Fairfax County’s Bold Housing Agenda

Last week, a panel appointed by the Fairfax County Board of Supervisors representing a cross-section of community stakeholders and housing advocates finalized their recommendations for Phase II of the county’s Community-wide Housing Strategic Plan. Not since 2005, when then Chairman Gerry Connolly convened the Affordable Housing Preservation Action Committee, has there been such a comprehensive analysis of the state of affordable housing in Fairfax County. Over the last two years, advisory groups and ad-hoc committees have been engaged in a top-to-bottom review of administrative, land use and regulatory policies and programs that impact affordable housing preservation and production. The scope of the Plan encompasses the entire continuum of housing needs from persons with disabilities, seniors on fixed incomes and formerly homeless households to affordable homeownership.

The Fallstead at Lewinsville, Senior Housing, Wesley Housing

The Housing Strategic Plan process began in June 2017, when the Department of Housing and Community Development (HCD) conducted an online county-wide housing survey and four community outreach sessions. Phase I of the Plan, which was adopted by the Board in June 2018, identified 25 strategies related to land-use and zoning policies, allocation of existing financial resources, and administrative processes that are outdated or in need of revision to expedite affordable housing approvals. A timeline for the work on these strategies shows a completion date of 2020. In Phase II, the ad-hoc Affordable Housing Resources Panel focused on two Board-defined objectives: identify an annual goal for the production of new affordable units; and recommend a source of funds for the financial resources needed to achieve that goal. When completed, the housing plan will be incorporated into one comprehensive county strategic plan that integrates multiple existing agency plans to chart a blueprint for the future of the county.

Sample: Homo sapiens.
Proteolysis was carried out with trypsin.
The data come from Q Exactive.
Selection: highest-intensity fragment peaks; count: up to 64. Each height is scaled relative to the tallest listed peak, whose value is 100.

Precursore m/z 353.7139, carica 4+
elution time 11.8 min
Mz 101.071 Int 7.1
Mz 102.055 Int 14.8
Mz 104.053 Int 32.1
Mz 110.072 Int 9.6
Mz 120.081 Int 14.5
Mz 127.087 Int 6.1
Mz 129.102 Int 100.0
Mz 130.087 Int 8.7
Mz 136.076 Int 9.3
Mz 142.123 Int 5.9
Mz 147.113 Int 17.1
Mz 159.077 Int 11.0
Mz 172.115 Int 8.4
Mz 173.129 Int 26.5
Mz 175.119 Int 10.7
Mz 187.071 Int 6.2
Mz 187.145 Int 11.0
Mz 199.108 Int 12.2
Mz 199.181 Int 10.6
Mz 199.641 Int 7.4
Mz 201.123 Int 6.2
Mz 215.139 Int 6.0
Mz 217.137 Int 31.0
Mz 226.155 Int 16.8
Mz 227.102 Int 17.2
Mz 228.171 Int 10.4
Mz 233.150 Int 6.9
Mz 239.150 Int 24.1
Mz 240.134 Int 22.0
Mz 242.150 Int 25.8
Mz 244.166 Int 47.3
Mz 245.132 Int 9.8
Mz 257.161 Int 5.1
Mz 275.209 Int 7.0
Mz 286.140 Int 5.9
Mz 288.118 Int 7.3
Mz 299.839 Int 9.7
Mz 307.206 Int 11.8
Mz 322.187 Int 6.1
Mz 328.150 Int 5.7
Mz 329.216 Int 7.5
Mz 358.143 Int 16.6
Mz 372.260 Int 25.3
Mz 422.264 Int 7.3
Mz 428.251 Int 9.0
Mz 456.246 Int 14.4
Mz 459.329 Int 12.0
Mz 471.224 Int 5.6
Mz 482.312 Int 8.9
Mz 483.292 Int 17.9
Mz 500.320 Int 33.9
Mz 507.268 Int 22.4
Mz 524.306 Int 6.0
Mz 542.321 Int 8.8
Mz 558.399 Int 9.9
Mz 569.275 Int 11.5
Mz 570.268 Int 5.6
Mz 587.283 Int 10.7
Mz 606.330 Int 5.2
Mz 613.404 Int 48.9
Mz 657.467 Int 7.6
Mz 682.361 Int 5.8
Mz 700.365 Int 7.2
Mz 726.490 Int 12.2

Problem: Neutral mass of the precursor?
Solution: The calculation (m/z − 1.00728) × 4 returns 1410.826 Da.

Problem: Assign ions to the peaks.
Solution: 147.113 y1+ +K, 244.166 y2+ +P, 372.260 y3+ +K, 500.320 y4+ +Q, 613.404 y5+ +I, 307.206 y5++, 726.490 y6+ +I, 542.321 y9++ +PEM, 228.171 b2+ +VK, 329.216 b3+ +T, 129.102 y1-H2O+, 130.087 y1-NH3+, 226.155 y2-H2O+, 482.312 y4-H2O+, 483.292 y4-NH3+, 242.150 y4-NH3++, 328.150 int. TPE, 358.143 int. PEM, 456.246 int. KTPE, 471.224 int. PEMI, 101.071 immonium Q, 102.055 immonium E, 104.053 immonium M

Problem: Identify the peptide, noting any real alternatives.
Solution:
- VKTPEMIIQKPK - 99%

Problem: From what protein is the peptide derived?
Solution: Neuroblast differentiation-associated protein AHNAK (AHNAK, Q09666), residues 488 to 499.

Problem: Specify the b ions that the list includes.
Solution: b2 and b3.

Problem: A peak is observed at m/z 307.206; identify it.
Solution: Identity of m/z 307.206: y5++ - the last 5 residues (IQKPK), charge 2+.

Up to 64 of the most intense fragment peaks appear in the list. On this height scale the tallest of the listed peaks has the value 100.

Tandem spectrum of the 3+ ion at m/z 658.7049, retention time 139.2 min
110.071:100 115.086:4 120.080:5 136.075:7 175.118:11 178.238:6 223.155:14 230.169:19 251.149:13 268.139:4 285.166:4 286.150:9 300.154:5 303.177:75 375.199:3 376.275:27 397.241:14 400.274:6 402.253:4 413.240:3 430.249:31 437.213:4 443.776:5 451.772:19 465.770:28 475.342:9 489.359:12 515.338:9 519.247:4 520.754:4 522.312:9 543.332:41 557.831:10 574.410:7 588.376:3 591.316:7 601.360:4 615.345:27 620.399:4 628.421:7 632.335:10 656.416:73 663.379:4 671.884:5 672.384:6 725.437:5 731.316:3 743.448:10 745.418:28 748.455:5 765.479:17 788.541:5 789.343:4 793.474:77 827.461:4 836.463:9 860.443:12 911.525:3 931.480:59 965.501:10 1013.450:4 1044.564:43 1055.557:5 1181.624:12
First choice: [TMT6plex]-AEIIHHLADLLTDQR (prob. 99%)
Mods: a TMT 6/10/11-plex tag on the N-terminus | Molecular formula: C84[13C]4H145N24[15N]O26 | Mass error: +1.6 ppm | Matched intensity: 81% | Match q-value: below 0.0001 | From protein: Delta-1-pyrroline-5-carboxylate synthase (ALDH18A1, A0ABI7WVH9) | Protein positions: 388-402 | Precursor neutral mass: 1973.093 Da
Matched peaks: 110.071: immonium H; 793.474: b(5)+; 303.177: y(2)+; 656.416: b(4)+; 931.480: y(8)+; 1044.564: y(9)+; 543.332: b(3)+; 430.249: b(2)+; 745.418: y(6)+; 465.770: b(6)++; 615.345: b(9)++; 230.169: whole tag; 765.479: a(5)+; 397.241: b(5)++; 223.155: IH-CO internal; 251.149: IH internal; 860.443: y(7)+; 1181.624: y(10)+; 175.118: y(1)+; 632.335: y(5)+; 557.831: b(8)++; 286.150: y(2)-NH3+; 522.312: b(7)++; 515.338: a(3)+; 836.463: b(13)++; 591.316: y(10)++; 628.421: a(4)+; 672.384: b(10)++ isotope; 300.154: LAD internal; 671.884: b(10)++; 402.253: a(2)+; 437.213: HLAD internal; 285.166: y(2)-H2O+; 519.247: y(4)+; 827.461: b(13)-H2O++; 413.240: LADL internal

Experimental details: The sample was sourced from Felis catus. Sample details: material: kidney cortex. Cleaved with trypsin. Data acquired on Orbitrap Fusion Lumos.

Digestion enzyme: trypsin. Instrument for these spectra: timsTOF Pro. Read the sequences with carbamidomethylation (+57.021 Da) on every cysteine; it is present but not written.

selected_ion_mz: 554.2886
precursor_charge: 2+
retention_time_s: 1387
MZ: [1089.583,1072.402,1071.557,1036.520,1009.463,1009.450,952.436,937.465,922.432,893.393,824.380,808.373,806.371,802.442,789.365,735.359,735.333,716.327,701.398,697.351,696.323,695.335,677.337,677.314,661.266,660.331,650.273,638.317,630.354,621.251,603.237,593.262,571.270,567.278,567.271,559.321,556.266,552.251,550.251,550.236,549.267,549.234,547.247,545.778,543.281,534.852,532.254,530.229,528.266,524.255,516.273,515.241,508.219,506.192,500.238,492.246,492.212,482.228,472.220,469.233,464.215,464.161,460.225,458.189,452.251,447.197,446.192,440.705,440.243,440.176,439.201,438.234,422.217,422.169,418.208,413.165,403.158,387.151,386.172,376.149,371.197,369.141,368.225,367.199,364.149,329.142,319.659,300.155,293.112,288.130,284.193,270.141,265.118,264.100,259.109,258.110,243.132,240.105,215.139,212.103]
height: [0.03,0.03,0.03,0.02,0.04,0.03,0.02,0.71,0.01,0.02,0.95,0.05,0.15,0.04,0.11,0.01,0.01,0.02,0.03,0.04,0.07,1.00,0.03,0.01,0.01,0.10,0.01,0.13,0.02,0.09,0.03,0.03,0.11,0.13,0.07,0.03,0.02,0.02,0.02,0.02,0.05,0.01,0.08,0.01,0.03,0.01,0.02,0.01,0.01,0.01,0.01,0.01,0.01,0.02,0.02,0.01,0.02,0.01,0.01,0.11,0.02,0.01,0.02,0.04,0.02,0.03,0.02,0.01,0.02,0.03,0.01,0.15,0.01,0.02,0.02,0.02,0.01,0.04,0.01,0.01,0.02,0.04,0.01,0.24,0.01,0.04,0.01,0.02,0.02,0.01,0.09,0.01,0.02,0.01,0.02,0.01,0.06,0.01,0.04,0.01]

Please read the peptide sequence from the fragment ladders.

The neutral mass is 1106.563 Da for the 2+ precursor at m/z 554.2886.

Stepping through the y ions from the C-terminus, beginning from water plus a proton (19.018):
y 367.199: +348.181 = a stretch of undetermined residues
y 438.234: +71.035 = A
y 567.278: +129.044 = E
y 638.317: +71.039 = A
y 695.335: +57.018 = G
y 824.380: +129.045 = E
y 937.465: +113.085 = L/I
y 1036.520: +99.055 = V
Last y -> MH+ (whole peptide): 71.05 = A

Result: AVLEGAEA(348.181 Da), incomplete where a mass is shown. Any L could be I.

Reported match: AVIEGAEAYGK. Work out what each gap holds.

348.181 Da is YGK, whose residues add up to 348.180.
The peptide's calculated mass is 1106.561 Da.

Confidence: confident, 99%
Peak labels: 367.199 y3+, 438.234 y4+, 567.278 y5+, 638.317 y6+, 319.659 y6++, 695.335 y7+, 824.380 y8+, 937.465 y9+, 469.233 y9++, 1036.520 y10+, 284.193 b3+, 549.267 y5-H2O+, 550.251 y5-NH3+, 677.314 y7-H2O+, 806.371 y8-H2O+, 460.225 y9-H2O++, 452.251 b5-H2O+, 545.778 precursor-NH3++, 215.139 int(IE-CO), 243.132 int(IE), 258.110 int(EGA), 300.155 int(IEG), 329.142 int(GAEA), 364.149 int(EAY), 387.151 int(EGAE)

Recommendations include housing strategies that have been promoted for some time by advocates. They include:

A goal to produce a minimum of 5,000 new homes, affordable to households earning no more than 60 percent of the area median income over the next fifteen years. (It should be noted that the analysis identified the need for 15,000 units over the next 15 years);

Dedicate the equivalent of an additional penny of the real estate tax (approximately $24 million) to support public investment in these units beginning in FY2021, as well as retain the current funding of a half penny to support preservation strategies;

Consider a countywide policy on commercial contributions to affordable housing production. Currently, this policy exists only for the Tysons redevelopment area;

A commitment of ‘no net loss’ of existing market affordable units (those serving households up to 60 percent of area median income);

Promote opportunities to co-locate affordable housing with county capital facilities;